Ch 47: Writer's Block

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[still now]

Mr. Lightfoot was thinking of his theory about the reality of fiction when he and Nicky arrived at Sam and Tova's apartment that evening.

"Hey, Tova – and Sam ..." he heard his daughter whisper over his shoulder.

Elvis Lightfoot stepped aside so his daughter couldn't hide behind him.

Sam rose from the couch and ambled towards the girl, arms outstretched.

"Nicolette," he crooned, "you know I done told you I don't blame you –"

"And you know I don't do hugs," she said, ducking his arms when he got close.

Sam chuckled. "Nice dodge," he said. "I am a good teacher, if I do say so myself."

"I'll hug you," Elvis offered deadpan. "It's probably a good way to begin."

Tova pulled Nicky aside. "Why don't we go have a look at the community garden while it's still light."

Nicky glanced at her father, who appeared thoughtful as he embraced Sam. Both men had their eyes closed.

"They're okay," she observed. "Let's go."

"Bring back any fresh greens you can find," her father murmured, and Nicky smiled.

Once the door closed behind the two ladies, Elvis released Sam and went to sit on the sofa, rummaging in the leather satchel he was carrying.

"That guy really has it in for you," he said. "At least here in your home I can burn some sage."

He transferred several items from his bag to the coffee table, including one that looked like a tiny greenish-brown witch's broom. He placed it in a beautiful abalone shell the size of a soup bowl. Striking a match, he set fire to the little sage bundle and regarded the flame for moment.

As the blaze dwindled and the smoke rose, Elvis started to hum.

Sam inhaled the warm herbal scent, which was vaguely reminiscent of turkey stuffing, and he was beginning to relax when Elvis abruptly stopped humming and spoke.

"It's all in your head, you know. Writer's block. Your lady told me about it when she called. I paint, you know. Love to look at a blank canvas and picture what I'm gonna put there. Guess writing, at least the kind you do, is something like that."

"Could be," Sam said, staring at the plume of smoke that drifted up from the shell on the coffee table. "Ain't never done no painting. Maybe I should take it up."

"You're a writer, Samuel. Samuel J. Burnside, that's you. That's who you're meant to be. Been reading your stories since I was a kid. Nothing like 'em."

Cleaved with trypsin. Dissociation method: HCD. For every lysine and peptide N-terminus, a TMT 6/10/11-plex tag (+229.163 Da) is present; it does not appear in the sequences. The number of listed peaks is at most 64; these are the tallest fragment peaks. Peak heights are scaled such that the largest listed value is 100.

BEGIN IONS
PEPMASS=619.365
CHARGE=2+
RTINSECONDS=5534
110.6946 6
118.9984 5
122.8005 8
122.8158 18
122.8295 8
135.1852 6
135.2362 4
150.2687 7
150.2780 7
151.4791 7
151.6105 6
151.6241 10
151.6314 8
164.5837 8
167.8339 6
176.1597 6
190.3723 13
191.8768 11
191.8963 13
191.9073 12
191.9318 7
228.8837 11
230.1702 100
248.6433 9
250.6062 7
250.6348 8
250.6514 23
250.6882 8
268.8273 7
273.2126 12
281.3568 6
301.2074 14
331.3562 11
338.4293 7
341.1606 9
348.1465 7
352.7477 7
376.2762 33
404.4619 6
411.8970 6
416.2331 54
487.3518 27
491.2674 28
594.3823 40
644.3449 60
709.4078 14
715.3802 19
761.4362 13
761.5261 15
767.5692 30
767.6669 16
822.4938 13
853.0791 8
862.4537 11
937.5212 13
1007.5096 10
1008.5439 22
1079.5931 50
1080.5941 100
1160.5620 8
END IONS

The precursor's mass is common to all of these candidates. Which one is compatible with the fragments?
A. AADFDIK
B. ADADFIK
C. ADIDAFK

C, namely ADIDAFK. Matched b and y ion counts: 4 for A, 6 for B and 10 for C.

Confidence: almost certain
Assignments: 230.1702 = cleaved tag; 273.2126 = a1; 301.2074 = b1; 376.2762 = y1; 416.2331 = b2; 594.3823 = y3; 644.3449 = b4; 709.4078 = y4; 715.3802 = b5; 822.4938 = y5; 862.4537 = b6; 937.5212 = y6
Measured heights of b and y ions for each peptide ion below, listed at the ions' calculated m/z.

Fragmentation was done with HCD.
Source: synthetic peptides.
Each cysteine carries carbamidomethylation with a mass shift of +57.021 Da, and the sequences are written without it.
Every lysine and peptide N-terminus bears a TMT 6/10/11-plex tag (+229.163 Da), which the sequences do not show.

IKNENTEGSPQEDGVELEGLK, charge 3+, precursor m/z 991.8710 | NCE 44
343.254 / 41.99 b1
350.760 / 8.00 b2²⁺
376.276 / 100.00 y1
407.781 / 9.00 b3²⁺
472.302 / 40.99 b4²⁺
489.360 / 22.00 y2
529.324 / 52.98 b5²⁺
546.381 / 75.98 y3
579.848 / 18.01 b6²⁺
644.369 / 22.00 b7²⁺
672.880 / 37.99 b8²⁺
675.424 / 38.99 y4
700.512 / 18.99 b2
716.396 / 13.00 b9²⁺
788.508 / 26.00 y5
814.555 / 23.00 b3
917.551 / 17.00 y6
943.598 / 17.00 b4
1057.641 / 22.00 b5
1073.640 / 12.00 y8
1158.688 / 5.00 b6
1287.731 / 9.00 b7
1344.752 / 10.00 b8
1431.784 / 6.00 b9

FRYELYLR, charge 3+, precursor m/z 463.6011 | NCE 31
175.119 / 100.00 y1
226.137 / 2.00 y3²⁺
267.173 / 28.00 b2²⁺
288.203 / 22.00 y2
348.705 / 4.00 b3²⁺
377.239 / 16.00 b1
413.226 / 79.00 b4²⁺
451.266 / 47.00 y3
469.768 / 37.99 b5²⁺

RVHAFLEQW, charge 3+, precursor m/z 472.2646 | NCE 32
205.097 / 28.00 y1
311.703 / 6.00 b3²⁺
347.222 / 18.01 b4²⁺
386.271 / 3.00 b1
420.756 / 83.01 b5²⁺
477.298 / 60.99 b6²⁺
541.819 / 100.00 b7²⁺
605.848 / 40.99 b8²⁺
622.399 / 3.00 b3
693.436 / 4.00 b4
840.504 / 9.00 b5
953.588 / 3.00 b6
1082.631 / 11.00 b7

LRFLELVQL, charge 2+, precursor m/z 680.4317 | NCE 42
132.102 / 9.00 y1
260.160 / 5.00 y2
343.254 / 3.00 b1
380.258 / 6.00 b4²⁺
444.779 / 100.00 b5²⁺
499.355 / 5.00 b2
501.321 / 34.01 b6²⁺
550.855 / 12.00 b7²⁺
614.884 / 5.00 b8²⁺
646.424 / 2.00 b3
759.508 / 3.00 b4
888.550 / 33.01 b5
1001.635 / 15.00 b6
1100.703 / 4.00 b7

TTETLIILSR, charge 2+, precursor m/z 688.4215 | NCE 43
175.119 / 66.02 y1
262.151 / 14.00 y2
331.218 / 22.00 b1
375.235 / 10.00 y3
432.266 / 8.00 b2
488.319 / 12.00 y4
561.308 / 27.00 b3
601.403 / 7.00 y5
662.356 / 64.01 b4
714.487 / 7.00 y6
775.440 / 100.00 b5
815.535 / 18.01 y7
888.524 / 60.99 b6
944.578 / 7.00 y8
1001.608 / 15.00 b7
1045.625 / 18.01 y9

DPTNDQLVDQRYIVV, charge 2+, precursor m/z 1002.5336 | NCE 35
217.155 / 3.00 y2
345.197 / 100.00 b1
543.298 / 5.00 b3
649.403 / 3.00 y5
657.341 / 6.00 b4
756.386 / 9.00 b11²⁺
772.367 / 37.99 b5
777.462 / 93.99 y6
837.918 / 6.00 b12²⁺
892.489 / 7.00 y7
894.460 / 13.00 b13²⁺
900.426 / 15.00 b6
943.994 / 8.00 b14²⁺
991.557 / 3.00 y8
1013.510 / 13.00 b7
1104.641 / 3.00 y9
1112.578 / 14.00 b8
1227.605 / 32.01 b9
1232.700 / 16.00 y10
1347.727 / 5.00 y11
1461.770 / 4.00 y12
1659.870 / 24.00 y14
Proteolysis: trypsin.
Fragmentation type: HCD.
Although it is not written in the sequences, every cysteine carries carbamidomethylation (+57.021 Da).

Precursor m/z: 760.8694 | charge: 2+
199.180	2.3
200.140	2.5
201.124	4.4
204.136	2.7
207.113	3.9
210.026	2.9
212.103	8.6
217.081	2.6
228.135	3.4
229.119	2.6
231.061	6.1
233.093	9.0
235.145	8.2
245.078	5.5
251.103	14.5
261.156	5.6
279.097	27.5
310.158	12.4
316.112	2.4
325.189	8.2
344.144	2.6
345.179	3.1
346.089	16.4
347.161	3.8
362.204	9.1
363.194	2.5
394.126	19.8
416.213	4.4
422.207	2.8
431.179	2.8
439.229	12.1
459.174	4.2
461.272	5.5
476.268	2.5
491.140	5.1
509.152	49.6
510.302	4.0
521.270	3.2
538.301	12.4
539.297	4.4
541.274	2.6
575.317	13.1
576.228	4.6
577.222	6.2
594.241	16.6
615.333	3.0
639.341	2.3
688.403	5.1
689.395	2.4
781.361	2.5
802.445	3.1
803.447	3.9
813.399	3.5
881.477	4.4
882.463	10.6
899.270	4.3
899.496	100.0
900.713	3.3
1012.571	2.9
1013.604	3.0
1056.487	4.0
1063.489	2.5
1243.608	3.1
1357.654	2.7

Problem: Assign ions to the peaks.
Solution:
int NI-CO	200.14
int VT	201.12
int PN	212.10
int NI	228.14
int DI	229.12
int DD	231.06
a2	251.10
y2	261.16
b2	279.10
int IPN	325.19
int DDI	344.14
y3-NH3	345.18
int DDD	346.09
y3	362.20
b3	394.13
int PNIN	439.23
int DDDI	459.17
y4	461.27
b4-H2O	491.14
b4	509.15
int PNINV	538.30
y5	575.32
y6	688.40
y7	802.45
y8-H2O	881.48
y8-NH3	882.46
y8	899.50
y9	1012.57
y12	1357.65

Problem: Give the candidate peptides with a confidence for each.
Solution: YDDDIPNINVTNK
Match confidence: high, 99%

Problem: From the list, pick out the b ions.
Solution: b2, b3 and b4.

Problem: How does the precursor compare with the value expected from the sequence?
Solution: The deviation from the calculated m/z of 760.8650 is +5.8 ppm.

"Been writing them since I was a kid."

"Yes sir. You got a pretty good imagination for a white guy. Glad you didn't try any more of them 'Indian' tales, though. That one you did wasn't –"

"I know, I know, I don't allow that one to get published no more if I can help it."

"Hmph. Well, let's get back to business. Mind if I have a look at your laptop?"

Sam raised his eyebrows. "I don't usually let anyone else touch it, but okay."

"I don't have to touch it. You boot it up and I'll look on over your shoulder."


He awoke with a start, feeling trapped. He had dreamed he was back in Merwa's coffin prison, and he'd smashed the thing on all sides with his fists only to have the dust settle and choke the life out of him.

Waking, Crane saw that there was, indeed, a sort of restraining barrier above his face where he lay: a fine net, glistening in the early morning light. Before he could raise a hand to destroy it, his eyes focussed on the small grey-brown spider that picked its six-legged way carefully across the net's surface.

A web, then.

Crane did a quick inventory of his physical assets: fingers and toes now moved without pain; no burning or tingling harried any part of his epidermis; the rush of blood through his muscles felt healthy and strong.

He looked more carefully at the web above his face and noticed that it was anchored to the young tree on one side and to a tasselled frond of grass on the other. Raising his hand carefully, he reached around the outer edge of the spider's weaving and extended a finger to the little creature.

The arachnid froze for a moment, as if weighing her options, and then she raised one delicate leg after another and sidled over to Crane's digit. After one more brief hesitation, she wobbled onto his hand and stood still.

"Thank you," he said softly. "I had forgotten one of my comrade's lessons: that you always have what you need at hand, if you but know how and where to look. And I'm certain I did hear young Ayelet once talk of the uses of spiders' webs."

Crane breathed deeply and let every muscle in his body relax. The spider rested gently on his knuckles as his hand lay dormant on his belly, rising and falling softly with his breath.

Free at last.

Overcome with a feeling of well-being, he took the time to consider whether he could arise from his supine state without disturbing his new friend's work of craft.

Suddenly the spider hissed and waved one leg in agitation. Listening intently, Crane heard a disturbance among the undergrowth. As the noises drew closer, man and spider froze like statues, waiting.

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